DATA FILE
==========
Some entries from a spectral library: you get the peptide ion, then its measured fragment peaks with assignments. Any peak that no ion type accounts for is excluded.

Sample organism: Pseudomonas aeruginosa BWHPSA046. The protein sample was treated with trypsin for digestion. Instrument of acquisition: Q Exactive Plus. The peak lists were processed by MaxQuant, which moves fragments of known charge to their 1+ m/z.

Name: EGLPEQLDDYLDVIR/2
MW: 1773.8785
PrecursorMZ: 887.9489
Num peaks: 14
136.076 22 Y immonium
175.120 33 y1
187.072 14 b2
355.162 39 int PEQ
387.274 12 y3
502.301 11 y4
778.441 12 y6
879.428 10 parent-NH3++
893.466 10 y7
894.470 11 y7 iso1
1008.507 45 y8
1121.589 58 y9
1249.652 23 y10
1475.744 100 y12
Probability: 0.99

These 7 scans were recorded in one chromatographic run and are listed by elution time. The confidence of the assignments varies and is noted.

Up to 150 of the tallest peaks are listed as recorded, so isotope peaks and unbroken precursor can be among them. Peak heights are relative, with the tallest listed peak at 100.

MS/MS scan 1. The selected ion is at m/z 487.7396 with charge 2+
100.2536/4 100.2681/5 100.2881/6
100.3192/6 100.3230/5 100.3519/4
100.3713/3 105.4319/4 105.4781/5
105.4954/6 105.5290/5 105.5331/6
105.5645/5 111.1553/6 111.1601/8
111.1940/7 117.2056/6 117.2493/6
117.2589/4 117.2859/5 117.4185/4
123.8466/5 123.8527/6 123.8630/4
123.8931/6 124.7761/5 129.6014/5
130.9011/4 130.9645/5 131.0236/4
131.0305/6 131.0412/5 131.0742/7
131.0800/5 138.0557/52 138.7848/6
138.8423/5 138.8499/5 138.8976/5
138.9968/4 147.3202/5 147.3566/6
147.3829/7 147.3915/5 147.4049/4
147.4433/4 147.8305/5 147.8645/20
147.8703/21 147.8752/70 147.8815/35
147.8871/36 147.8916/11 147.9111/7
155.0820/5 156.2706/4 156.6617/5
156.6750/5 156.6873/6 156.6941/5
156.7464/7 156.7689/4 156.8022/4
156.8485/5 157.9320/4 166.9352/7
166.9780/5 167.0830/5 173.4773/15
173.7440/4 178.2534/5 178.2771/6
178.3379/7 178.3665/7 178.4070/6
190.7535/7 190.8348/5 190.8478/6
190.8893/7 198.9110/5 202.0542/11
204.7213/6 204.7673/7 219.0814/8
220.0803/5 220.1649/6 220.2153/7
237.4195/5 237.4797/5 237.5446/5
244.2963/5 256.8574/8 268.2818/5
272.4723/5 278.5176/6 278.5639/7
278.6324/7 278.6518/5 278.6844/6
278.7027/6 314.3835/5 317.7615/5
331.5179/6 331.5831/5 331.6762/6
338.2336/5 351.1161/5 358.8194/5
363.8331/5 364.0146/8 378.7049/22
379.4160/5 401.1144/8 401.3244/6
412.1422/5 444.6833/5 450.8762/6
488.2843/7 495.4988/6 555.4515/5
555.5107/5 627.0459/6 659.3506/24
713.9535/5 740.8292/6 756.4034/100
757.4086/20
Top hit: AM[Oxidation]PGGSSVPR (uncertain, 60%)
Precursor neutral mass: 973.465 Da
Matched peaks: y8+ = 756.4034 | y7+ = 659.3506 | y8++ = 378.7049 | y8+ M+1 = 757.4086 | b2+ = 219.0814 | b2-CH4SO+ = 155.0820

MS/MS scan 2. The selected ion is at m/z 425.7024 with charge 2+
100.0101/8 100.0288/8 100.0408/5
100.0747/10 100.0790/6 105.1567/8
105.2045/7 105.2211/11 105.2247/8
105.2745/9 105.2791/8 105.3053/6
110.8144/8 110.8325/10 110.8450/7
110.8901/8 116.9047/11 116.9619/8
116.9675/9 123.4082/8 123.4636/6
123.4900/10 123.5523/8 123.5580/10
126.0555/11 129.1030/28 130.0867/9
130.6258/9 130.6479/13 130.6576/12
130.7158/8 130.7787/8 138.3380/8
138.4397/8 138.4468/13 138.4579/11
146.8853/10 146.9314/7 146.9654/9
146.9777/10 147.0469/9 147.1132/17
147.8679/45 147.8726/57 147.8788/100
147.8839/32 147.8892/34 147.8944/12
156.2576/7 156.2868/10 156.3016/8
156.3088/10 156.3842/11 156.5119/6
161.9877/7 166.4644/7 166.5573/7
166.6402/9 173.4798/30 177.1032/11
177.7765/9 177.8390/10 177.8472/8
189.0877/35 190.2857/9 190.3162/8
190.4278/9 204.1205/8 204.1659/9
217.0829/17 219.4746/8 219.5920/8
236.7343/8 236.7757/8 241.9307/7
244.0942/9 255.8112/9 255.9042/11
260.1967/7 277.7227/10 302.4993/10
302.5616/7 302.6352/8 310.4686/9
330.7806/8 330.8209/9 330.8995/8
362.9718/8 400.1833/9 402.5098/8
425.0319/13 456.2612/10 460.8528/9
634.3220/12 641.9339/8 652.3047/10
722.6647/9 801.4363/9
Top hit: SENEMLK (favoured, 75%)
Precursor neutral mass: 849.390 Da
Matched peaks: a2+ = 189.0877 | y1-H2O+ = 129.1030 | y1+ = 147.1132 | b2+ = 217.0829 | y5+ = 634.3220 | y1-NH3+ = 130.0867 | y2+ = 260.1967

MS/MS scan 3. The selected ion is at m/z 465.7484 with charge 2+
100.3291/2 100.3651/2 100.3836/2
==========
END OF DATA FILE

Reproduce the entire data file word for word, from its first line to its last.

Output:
Some entries from a spectral library: you get the peptide ion, then its measured fragment peaks with assignments. Any peak that no ion type accounts for is excluded.

Sample organism: Pseudomonas aeruginosa BWHPSA046. The protein sample was treated with trypsin for digestion. Instrument of acquisition: Q Exactive Plus. The peak lists were processed by MaxQuant, which moves fragments of known charge to their 1+ m/z.

Name: EGLPEQLDDYLDVIR/2
MW: 1773.8785
PrecursorMZ: 887.9489
Num peaks: 14
136.076 22 Y immonium
175.120 33 y1
187.072 14 b2
355.162 39 int PEQ
387.274 12 y3
502.301 11 y4
778.441 12 y6
879.428 10 parent-NH3++
893.466 10 y7
894.470 11 y7 iso1
1008.507 45 y8
1121.589 58 y9
1249.652 23 y10
1475.744 100 y12
Probability: 0.99

These 7 scans were recorded in one chromatographic run and are listed by elution time. The confidence of the assignments varies and is noted.

Up to 150 of the tallest peaks are listed as recorded, so isotope peaks and unbroken precursor can be among them. Peak heights are relative, with the tallest listed peak at 100.

MS/MS scan 1. The selected ion is at m/z 487.7396 with charge 2+
100.2536/4 100.2681/5 100.2881/6
100.3192/6 100.3230/5 100.3519/4
100.3713/3 105.4319/4 105.4781/5
105.4954/6 105.5290/5 105.5331/6
105.5645/5 111.1553/6 111.1601/8
111.1940/7 117.2056/6 117.2493/6
117.2589/4 117.2859/5 117.4185/4
123.8466/5 123.8527/6 123.8630/4
123.8931/6 124.7761/5 129.6014/5
130.9011/4 130.9645/5 131.0236/4
131.0305/6 131.0412/5 131.0742/7
131.0800/5 138.0557/52 138.7848/6
138.8423/5 138.8499/5 138.8976/5
138.9968/4 147.3202/5 147.3566/6
147.3829/7 147.3915/5 147.4049/4
147.4433/4 147.8305/5 147.8645/20
147.8703/21 147.8752/70 147.8815/35
147.8871/36 147.8916/11 147.9111/7
155.0820/5 156.2706/4 156.6617/5
156.6750/5 156.6873/6 156.6941/5
156.7464/7 156.7689/4 156.8022/4
156.8485/5 157.9320/4 166.9352/7
166.9780/5 167.0830/5 173.4773/15
173.7440/4 178.2534/5 178.2771/6
178.3379/7 178.3665/7 178.4070/6
190.7535/7 190.8348/5 190.8478/6
190.8893/7 198.9110/5 202.0542/11
204.7213/6 204.7673/7 219.0814/8
220.0803/5 220.1649/6 220.2153/7
237.4195/5 237.4797/5 237.5446/5
244.2963/5 256.8574/8 268.2818/5
272.4723/5 278.5176/6 278.5639/7
278.6324/7 278.6518/5 278.6844/6
278.7027/6 314.3835/5 317.7615/5
331.5179/6 331.5831/5 331.6762/6
338.2336/5 351.1161/5 358.8194/5
363.8331/5 364.0146/8 378.7049/22
379.4160/5 401.1144/8 401.3244/6
412.1422/5 444.6833/5 450.8762/6
488.2843/7 495.4988/6 555.4515/5
555.5107/5 627.0459/6 659.3506/24
713.9535/5 740.8292/6 756.4034/100
757.4086/20
Top hit: AM[Oxidation]PGGSSVPR (uncertain, 60%)
Precursor neutral mass: 973.465 Da
Matched peaks: y8+ = 756.4034 | y7+ = 659.3506 | y8++ = 378.7049 | y8+ M+1 = 757.4086 | b2+ = 219.0814 | b2-CH4SO+ = 155.0820

MS/MS scan 2. The selected ion is at m/z 425.7024 with charge 2+
100.0101/8 100.0288/8 100.0408/5
100.0747/10 100.0790/6 105.1567/8
105.2045/7 105.2211/11 105.2247/8
105.2745/9 105.2791/8 105.3053/6
110.8144/8 110.8325/10 110.8450/7
110.8901/8 116.9047/11 116.9619/8
116.9675/9 123.4082/8 123.4636/6
123.4900/10 123.5523/8 123.5580/10
126.0555/11 129.1030/28 130.0867/9
130.6258/9 130.6479/13 130.6576/12
130.7158/8 130.7787/8 138.3380/8
138.4397/8 138.4468/13 138.4579/11
146.8853/10 146.9314/7 146.9654/9
146.9777/10 147.0469/9 147.1132/17
147.8679/45 147.8726/57 147.8788/100
147.8839/32 147.8892/34 147.8944/12
156.2576/7 156.2868/10 156.3016/8
156.3088/10 156.3842/11 156.5119/6
161.9877/7 166.4644/7 166.5573/7
166.6402/9 173.4798/30 177.1032/11
177.7765/9 177.8390/10 177.8472/8
189.0877/35 190.2857/9 190.3162/8
190.4278/9 204.1205/8 204.1659/9
217.0829/17 219.4746/8 219.5920/8
236.7343/8 236.7757/8 241.9307/7
244.0942/9 255.8112/9 255.9042/11
260.1967/7 277.7227/10 302.4993/10
302.5616/7 302.6352/8 310.4686/9
330.7806/8 330.8209/9 330.8995/8
362.9718/8 400.1833/9 402.5098/8
425.0319/13 456.2612/10 460.8528/9
634.3220/12 641.9339/8 652.3047/10
722.6647/9 801.4363/9
Top hit: SENEMLK (favoured, 75%)
Precursor neutral mass: 849.390 Da
Matched peaks: a2+ = 189.0877 | y1-H2O+ = 129.1030 | y1+ = 147.1132 | b2+ = 217.0829 | y5+ = 634.3220 | y1-NH3+ = 130.0867 | y2+ = 260.1967

MS/MS scan 3. The selected ion is at m/z 465.7484 with charge 2+
100.3291/2 100.3651/2 100.3836/2